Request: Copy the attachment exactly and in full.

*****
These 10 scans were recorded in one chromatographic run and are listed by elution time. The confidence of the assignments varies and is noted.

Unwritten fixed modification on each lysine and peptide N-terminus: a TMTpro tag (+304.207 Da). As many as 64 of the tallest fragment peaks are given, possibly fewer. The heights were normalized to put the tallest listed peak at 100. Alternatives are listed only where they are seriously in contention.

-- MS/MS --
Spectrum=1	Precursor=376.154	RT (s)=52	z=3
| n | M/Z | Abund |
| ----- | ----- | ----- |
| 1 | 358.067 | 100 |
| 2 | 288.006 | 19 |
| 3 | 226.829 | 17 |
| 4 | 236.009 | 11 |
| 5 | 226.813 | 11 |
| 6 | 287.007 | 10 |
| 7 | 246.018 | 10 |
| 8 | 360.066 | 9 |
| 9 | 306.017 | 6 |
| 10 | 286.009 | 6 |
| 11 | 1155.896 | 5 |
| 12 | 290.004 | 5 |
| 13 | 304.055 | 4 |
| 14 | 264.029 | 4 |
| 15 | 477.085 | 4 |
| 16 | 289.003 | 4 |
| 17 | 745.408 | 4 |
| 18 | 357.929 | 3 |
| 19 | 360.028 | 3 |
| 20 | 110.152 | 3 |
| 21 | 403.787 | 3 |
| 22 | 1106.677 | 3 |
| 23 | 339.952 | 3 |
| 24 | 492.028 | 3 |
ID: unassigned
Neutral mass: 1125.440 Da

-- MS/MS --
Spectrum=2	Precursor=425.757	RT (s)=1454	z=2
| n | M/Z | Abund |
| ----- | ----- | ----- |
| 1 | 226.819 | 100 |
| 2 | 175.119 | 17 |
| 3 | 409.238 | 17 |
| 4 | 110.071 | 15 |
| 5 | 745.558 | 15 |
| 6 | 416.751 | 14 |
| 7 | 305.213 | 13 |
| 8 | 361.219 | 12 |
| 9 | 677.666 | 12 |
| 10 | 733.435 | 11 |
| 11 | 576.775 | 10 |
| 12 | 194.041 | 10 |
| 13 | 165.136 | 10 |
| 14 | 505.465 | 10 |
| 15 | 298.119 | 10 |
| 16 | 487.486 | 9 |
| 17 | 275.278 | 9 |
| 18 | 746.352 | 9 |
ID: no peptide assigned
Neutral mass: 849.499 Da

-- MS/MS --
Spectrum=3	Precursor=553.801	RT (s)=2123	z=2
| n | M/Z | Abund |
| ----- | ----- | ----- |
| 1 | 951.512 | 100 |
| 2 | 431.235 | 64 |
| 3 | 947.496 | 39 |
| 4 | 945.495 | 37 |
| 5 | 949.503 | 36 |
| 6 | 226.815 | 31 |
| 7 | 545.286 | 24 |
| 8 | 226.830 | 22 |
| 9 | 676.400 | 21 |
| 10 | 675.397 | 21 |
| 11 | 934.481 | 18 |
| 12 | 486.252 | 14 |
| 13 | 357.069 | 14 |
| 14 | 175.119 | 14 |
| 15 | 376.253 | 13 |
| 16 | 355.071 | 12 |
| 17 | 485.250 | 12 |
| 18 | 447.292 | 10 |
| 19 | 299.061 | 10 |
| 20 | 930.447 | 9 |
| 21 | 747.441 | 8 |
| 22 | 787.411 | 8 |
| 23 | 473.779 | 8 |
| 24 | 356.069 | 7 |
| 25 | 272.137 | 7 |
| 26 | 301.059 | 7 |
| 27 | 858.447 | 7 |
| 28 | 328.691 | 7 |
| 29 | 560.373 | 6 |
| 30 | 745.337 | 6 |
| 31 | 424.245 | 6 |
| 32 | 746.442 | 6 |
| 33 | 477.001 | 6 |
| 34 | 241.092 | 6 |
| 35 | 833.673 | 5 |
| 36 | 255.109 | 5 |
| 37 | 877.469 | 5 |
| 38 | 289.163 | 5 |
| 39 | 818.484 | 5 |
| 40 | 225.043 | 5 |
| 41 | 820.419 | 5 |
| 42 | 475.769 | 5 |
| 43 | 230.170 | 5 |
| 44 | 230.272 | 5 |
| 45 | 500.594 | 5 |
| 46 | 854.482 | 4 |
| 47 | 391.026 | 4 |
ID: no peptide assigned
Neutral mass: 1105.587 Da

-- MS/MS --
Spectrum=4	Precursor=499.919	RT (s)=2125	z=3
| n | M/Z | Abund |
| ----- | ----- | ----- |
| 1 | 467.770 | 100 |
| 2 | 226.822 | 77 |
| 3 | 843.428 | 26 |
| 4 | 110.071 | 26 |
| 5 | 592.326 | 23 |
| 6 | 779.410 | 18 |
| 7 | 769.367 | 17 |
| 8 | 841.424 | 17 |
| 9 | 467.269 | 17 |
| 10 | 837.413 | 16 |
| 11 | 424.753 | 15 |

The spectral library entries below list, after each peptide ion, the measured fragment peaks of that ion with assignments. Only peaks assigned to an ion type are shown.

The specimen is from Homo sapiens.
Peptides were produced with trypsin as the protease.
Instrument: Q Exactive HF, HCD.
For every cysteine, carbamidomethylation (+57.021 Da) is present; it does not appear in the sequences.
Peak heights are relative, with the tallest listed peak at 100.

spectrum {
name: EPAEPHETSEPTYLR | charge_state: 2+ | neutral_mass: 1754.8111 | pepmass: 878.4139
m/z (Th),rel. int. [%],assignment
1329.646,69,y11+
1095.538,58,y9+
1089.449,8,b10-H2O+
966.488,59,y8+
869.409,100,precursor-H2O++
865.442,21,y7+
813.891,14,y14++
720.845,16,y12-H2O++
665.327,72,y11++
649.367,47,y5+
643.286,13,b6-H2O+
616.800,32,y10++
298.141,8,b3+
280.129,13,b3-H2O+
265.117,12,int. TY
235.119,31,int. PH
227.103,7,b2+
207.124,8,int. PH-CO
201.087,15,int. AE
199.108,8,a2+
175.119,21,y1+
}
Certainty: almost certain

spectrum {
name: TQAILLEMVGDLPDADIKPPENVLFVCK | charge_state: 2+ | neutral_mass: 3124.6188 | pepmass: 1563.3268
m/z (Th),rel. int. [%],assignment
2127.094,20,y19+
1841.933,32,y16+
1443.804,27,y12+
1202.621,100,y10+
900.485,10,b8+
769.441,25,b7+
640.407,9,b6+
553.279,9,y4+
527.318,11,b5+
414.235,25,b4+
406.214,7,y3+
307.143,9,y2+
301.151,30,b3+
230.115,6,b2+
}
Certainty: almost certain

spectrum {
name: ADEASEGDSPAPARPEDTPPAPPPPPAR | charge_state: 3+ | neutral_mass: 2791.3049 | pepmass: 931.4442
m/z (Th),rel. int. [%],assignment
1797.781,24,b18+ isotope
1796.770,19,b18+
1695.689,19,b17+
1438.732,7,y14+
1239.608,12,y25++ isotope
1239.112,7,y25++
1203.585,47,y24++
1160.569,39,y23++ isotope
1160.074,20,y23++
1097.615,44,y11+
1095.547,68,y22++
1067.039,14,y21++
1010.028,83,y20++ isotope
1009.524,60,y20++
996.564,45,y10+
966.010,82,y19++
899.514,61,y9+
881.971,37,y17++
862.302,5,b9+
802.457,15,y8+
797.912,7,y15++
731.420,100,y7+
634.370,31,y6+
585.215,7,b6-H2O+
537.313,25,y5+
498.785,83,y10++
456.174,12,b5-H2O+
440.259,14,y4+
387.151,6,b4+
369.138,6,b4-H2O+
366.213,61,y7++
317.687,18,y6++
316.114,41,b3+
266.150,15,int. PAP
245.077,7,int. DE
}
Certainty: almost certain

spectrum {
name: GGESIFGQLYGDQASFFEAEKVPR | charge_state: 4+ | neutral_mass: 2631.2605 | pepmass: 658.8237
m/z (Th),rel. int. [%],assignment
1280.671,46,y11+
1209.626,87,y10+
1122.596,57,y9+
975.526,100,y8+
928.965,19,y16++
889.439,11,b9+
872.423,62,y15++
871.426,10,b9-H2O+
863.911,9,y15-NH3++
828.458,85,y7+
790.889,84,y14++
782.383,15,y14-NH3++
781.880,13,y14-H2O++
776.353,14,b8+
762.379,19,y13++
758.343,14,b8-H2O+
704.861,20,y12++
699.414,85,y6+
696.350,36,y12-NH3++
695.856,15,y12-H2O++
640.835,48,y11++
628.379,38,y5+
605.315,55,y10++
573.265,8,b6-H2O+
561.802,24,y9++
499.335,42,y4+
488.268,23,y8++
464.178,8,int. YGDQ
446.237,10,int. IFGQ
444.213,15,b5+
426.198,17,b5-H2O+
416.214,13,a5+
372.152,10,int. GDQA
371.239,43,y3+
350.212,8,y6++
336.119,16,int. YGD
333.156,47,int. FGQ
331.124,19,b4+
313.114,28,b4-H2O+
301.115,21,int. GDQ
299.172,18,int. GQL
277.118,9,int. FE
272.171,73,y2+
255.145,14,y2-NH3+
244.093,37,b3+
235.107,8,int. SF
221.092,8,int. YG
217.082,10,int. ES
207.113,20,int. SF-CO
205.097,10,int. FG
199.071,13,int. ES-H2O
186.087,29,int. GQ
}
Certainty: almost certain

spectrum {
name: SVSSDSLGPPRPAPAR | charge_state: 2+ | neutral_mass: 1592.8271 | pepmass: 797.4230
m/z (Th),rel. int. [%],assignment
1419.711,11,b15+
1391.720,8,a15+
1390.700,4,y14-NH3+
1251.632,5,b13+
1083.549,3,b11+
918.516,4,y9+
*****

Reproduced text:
These 10 scans were recorded in one chromatographic run and are listed by elution time. The confidence of the assignments varies and is noted.

Unwritten fixed modification on each lysine and peptide N-terminus: a TMTpro tag (+304.207 Da). As many as 64 of the tallest fragment peaks are given, possibly fewer. The heights were normalized to put the tallest listed peak at 100. Alternatives are listed only where they are seriously in contention.

-- MS/MS --
Spectrum=1	Precursor=376.154	RT (s)=52	z=3
| n | M/Z | Abund |
| ----- | ----- | ----- |
| 1 | 358.067 | 100 |
| 2 | 288.006 | 19 |
| 3 | 226.829 | 17 |
| 4 | 236.009 | 11 |
| 5 | 226.813 | 11 |
| 6 | 287.007 | 10 |
| 7 | 246.018 | 10 |
| 8 | 360.066 | 9 |
| 9 | 306.017 | 6 |
| 10 | 286.009 | 6 |
| 11 | 1155.896 | 5 |
| 12 | 290.004 | 5 |
| 13 | 304.055 | 4 |
| 14 | 264.029 | 4 |
| 15 | 477.085 | 4 |
| 16 | 289.003 | 4 |
| 17 | 745.408 | 4 |
| 18 | 357.929 | 3 |
| 19 | 360.028 | 3 |
| 20 | 110.152 | 3 |
| 21 | 403.787 | 3 |
| 22 | 1106.677 | 3 |
| 23 | 339.952 | 3 |
| 24 | 492.028 | 3 |
ID: unassigned
Neutral mass: 1125.440 Da

-- MS/MS --
Spectrum=2	Precursor=425.757	RT (s)=1454	z=2
| n | M/Z | Abund |
| ----- | ----- | ----- |
| 1 | 226.819 | 100 |
| 2 | 175.119 | 17 |
| 3 | 409.238 | 17 |
| 4 | 110.071 | 15 |
| 5 | 745.558 | 15 |
| 6 | 416.751 | 14 |
| 7 | 305.213 | 13 |
| 8 | 361.219 | 12 |
| 9 | 677.666 | 12 |
| 10 | 733.435 | 11 |
| 11 | 576.775 | 10 |
| 12 | 194.041 | 10 |
| 13 | 165.136 | 10 |
| 14 | 505.465 | 10 |
| 15 | 298.119 | 10 |
| 16 | 487.486 | 9 |
| 17 | 275.278 | 9 |
| 18 | 746.352 | 9 |
ID: no peptide assigned
Neutral mass: 849.499 Da

-- MS/MS --
Spectrum=3	Precursor=553.801	RT (s)=2123	z=2
| n | M/Z | Abund |
| ----- | ----- | ----- |
| 1 | 951.512 | 100 |
| 2 | 431.235 | 64 |
| 3 | 947.496 | 39 |
| 4 | 945.495 | 37 |
| 5 | 949.503 | 36 |
| 6 | 226.815 | 31 |
| 7 | 545.286 | 24 |
| 8 | 226.830 | 22 |
| 9 | 676.400 | 21 |
| 10 | 675.397 | 21 |
| 11 | 934.481 | 18 |
| 12 | 486.252 | 14 |
| 13 | 357.069 | 14 |
| 14 | 175.119 | 14 |
| 15 | 376.253 | 13 |
| 16 | 355.071 | 12 |
| 17 | 485.250 | 12 |
| 18 | 447.292 | 10 |
| 19 | 299.061 | 10 |
| 20 | 930.447 | 9 |
| 21 | 747.441 | 8 |
| 22 | 787.411 | 8 |
| 23 | 473.779 | 8 |
| 24 | 356.069 | 7 |
| 25 | 272.137 | 7 |
| 26 | 301.059 | 7 |
| 27 | 858.447 | 7 |
| 28 | 328.691 | 7 |
| 29 | 560.373 | 6 |
| 30 | 745.337 | 6 |
| 31 | 424.245 | 6 |
| 32 | 746.442 | 6 |
| 33 | 477.001 | 6 |
| 34 | 241.092 | 6 |
| 35 | 833.673 | 5 |
| 36 | 255.109 | 5 |
| 37 | 877.469 | 5 |
| 38 | 289.163 | 5 |
| 39 | 818.484 | 5 |
| 40 | 225.043 | 5 |
| 41 | 820.419 | 5 |
| 42 | 475.769 | 5 |
| 43 | 230.170 | 5 |
| 44 | 230.272 | 5 |
| 45 | 500.594 | 5 |
| 46 | 854.482 | 4 |
| 47 | 391.026 | 4 |
ID: no peptide assigned
Neutral mass: 1105.587 Da

-- MS/MS --
Spectrum=4	Precursor=499.919	RT (s)=2125	z=3
| n | M/Z | Abund |
| ----- | ----- | ----- |
| 1 | 467.770 | 100 |
| 2 | 226.822 | 77 |
| 3 | 843.428 | 26 |
| 4 | 110.071 | 26 |
| 5 | 592.326 | 23 |
| 6 | 779.410 | 18 |
| 7 | 769.367 | 17 |
| 8 | 841.424 | 17 |
| 9 | 467.269 | 17 |
| 10 | 837.413 | 16 |
| 11 | 424.753 | 15 |

The spectral library entries below list, after each peptide ion, the measured fragment peaks of that ion with assignments. Only peaks assigned to an ion type are shown.

The specimen is from Homo sapiens.
Peptides were produced with trypsin as the protease.
Instrument: Q Exactive HF, HCD.
For every cysteine, carbamidomethylation (+57.021 Da) is present; it does not appear in the sequences.
Peak heights are relative, with the tallest listed peak at 100.

spectrum {
name: EPAEPHETSEPTYLR | charge_state: 2+ | neutral_mass: 1754.8111 | pepmass: 878.4139
m/z (Th),rel. int. [%],assignment
1329.646,69,y11+
1095.538,58,y9+
1089.449,8,b10-H2O+
966.488,59,y8+
869.409,100,precursor-H2O++
865.442,21,y7+
813.891,14,y14++
720.845,16,y12-H2O++
665.327,72,y11++
649.367,47,y5+
643.286,13,b6-H2O+
616.800,32,y10++
298.141,8,b3+
280.129,13,b3-H2O+
265.117,12,int. TY
235.119,31,int. PH
227.103,7,b2+
207.124,8,int. PH-CO
201.087,15,int. AE
199.108,8,a2+
175.119,21,y1+
}
Certainty: almost certain

spectrum {
name: TQAILLEMVGDLPDADIKPPENVLFVCK | charge_state: 2+ | neutral_mass: 3124.6188 | pepmass: 1563.3268
m/z (Th),rel. int. [%],assignment
2127.094,20,y19+
1841.933,32,y16+
1443.804,27,y12+
1202.621,100,y10+
900.485,10,b8+
769.441,25,b7+
640.407,9,b6+
553.279,9,y4+
527.318,11,b5+
414.235,25,b4+
406.214,7,y3+
307.143,9,y2+
301.151,30,b3+
230.115,6,b2+
}
Certainty: almost certain

spectrum {
name: ADEASEGDSPAPARPEDTPPAPPPPPAR | charge_state: 3+ | neutral_mass: 2791.3049 | pepmass: 931.4442
m/z (Th),rel. int. [%],assignment
1797.781,24,b18+ isotope
1796.770,19,b18+
1695.689,19,b17+
1438.732,7,y14+
1239.608,12,y25++ isotope
1239.112,7,y25++
1203.585,47,y24++
1160.569,39,y23++ isotope
1160.074,20,y23++
1097.615,44,y11+
1095.547,68,y22++
1067.039,14,y21++
1010.028,83,y20++ isotope
1009.524,60,y20++
996.564,45,y10+
966.010,82,y19++
899.514,61,y9+
881.971,37,y17++
862.302,5,b9+
802.457,15,y8+
797.912,7,y15++
731.420,100,y7+
634.370,31,y6+
585.215,7,b6-H2O+
537.313,25,y5+
498.785,83,y10++
456.174,12,b5-H2O+
440.259,14,y4+
387.151,6,b4+
369.138,6,b4-H2O+
366.213,61,y7++
317.687,18,y6++
316.114,41,b3+
266.150,15,int. PAP
245.077,7,int. DE
}
Certainty: almost certain

spectrum {
name: GGESIFGQLYGDQASFFEAEKVPR | charge_state: 4+ | neutral_mass: 2631.2605 | pepmass: 658.8237
m/z (Th),rel. int. [%],assignment
1280.671,46,y11+
1209.626,87,y10+
1122.596,57,y9+
975.526,100,y8+
928.965,19,y16++
889.439,11,b9+
872.423,62,y15++
871.426,10,b9-H2O+
863.911,9,y15-NH3++
828.458,85,y7+
790.889,84,y14++
782.383,15,y14-NH3++
781.880,13,y14-H2O++
776.353,14,b8+
762.379,19,y13++
758.343,14,b8-H2O+
704.861,20,y12++
699.414,85,y6+
696.350,36,y12-NH3++
695.856,15,y12-H2O++
640.835,48,y11++
628.379,38,y5+
605.315,55,y10++
573.265,8,b6-H2O+
561.802,24,y9++
499.335,42,y4+
488.268,23,y8++
464.178,8,int. YGDQ
446.237,10,int. IFGQ
444.213,15,b5+
426.198,17,b5-H2O+
416.214,13,a5+
372.152,10,int. GDQA
371.239,43,y3+
350.212,8,y6++
336.119,16,int. YGD
333.156,47,int. FGQ
331.124,19,b4+
313.114,28,b4-H2O+
301.115,21,int. GDQ
299.172,18,int. GQL
277.118,9,int. FE
272.171,73,y2+
255.145,14,y2-NH3+
244.093,37,b3+
235.107,8,int. SF
221.092,8,int. YG
217.082,10,int. ES
207.113,20,int. SF-CO
205.097,10,int. FG
199.071,13,int. ES-H2O
186.087,29,int. GQ
}
Certainty: almost certain

spectrum {
name: SVSSDSLGPPRPAPAR | charge_state: 2+ | neutral_mass: 1592.8271 | pepmass: 797.4230
m/z (Th),rel. int. [%],assignment
1419.711,11,b15+
1391.720,8,a15+
1390.700,4,y14-NH3+
1251.632,5,b13+
1083.549,3,b11+
918.516,4,y9+